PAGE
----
dinsdag 22 oktober 2013

Measuring the geoid. What is the geoid?

During my weekly fitness session with one of my friends, we started discussing gravity (yes, also my friends are geeks (in the good way)). We discussed the measurements done by Vening Meinesz in the K18. He used I pendulum device, that directly measures the downward gravity attraction in the location of the device, plus all the motions of the device itself. On land, these motion are negligible, but on sea the device swings a lot due the ocean waves. Therefore, Vening Meinesz used a submarine to reduce the motions of the measurement device (waves are dampened underwater). Furthermore, he used three pendulums instead of one, which he ingeniously used to separate the motions of the device and the gravity attraction. Explaining this all to my friend, he remarked that it sounded very complicated and asked me if this could be done more easy. "Yes, this is possible", I replied, "with a GPS receiver". "How is it possible to measure Earth's gravity field with a GPS receiver?", my friend replied. You do not measure the gravity directly like Vening Meinesz, but with some cool mathematics, you can get a pretty good idea.

In order to explain what the geoid is, I have to first introduce a different concept. The Earth is not flat (you know this, some just don't accept this), but it is also not a sphere (really?!?). It is more like a flattened sphere, or ellipsoid if you use the proper term. As if the poles of the sphere are pressed inward. Actually, pulled inward. This is because of the rotation of the Earth and the Earth's viscoelastic behavior (in less scientific terms, this means that the Earth is slightly mushy). The ellipsoidal shape is even not true, because the Earth has bumps on its surface. However, we can approximate this shape with a mathematical ellipsoid. The differences from this shape, we call undulations.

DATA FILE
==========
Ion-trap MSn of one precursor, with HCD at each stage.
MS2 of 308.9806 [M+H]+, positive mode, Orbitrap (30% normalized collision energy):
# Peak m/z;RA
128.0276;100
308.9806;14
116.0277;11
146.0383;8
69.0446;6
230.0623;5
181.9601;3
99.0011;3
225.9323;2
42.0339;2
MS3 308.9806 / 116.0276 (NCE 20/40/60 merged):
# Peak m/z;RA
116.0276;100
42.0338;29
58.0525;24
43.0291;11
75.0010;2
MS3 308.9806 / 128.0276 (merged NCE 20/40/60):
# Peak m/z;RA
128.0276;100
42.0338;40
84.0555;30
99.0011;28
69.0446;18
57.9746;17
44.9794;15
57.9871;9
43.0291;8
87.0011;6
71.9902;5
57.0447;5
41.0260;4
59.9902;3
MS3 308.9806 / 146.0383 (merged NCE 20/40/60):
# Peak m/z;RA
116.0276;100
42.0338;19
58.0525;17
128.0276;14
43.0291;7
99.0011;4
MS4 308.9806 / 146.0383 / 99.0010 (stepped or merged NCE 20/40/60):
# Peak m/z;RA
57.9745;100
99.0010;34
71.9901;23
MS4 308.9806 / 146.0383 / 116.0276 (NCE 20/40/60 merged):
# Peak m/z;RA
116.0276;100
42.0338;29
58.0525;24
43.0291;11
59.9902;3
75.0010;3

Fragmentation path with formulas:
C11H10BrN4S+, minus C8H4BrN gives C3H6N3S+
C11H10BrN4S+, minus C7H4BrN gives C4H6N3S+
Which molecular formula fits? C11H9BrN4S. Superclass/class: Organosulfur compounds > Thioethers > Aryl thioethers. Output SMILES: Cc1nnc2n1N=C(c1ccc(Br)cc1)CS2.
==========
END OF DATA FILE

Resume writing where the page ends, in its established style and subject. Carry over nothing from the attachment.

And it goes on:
The geoid, roughly follows an ellipsoid like this, but has the humps and bumps discussed earlier (undulations). Those undulations, or deviations from the ellipsoid are very interesting and can give us information about processes beneath the surface. So it is worth measuring this shape.

The figure represents the 3D view of the geoid, where we exaggerate the radial variations. The blue colors represent areas where the geoid is below the mathematical ellipsoid and the red areas are above the ellipsoid.

The cool thing about the geoid is that the sea level follows this surface, when there would not be any winds or currents, perturbing the ocean surface (Ok, and you neglect tidal forcing, solid Earth movements and hydrology. But who is not doing this!). So in a sense, when you sail the oceans, you actually follow the curved gravity field of the Earth, called the geoid. Lets make use of this.

My friend (introduced in the beginning) is currently on his way to New Zealand, where he will board the sail boat, "Oosterschelde". This large, three mast, sailing ship will set sail to the Falkland islands (the hard way). They will cross the Indian Ocean, around Cape Horn, and across the South Atlantic Ocean, without stopping at a harbor. During this 50 day trip, my friend will place a GPS device (for the electronic geeks: GARMIN GPS 60CSx. In good conditions, this device can have an accuracy of 2m) and track the location and altitude of the ship.

You would think, "The altitude must be zero (plus the offset on the boat), because the boat is at sea level". However, the GPS receiver will measure its 3D position with respect to the mathematical ellipsoid (WGS84). So it should differ, because it will follow the geoid not the ellipsoid :)

By how much? Well, the Indian Ocean has the largest negative geoid anomaly (the big blue dent in the figure), of more than 100 meter !!! This would be visible, with my 2m accurate, so let the observations begin. In three weeks, he will set sail across some off the most dangerous oceans, but he will manage! On christmas eve, he will be back in Holland. I will let you know, what he observed.